I learned something recently and would like to know what others think about it.
In Karate Science by J.D. Swanson, he distinguishes “inside tension” and “outside tension” stances. The idea is that in a stance you are not just standing there, but pushing on the floor as you stand. Inside tension stances would be like if you are standing on slippery ice and trying to pull your feet together; outside tension would be like if you are standing on slippery ice and trying to push your feet apart. He says that front stance and horse stance are generally outside tension stances, while back/cat stance, sanchin stance are generally inside tension stances. I was never taught anything like this, so I found the concept interesting.
Recently I was reading the 1935 edition of Karate-do Kyohan by Funakoshi. He talks about horse stance in a way that sounds like *inside* tension. “Pull your heels … with a feeling of concentrating your strength from the outside toward the center.” He goes on, “This is the most solid stance.” (p. 23 Neptune Publishing edition).
I got to that part of the book because I was reading what Funakoshi had to say about Naihanchi/Tekki. “Knowing how to stand is the life of this kata, so pay special attention to this when you exercise.” (p.91) I tried doing Naihanchi with inside tension in the stance, and it really does add some pop to the crossover steps and the returning-wave kicks, since both of those are outside-to-inside motions. I will say though that the stance does not feel at all natural to me, probably because I never tried it before.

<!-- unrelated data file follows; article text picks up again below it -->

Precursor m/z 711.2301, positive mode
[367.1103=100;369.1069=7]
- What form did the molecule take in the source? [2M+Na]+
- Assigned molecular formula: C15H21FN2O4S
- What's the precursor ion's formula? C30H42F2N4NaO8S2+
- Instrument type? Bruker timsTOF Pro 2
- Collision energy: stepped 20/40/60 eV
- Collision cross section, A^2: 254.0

What is strange to me is that Swanson is 5th-dan Shotokan, and his advice is opposite to Funakoshi’s? (Am I completely misunderstanding here?)
So finally to my questions for others. Does anyone else practice Naihanchi with inside tension in the stance? Is that the right way to do it? What about non-Naihanchi horse stances? What are your thoughts on this? And more basically, I am curious when others introduce the idea of tension in the stance in their curriculum.
Thanks in advance.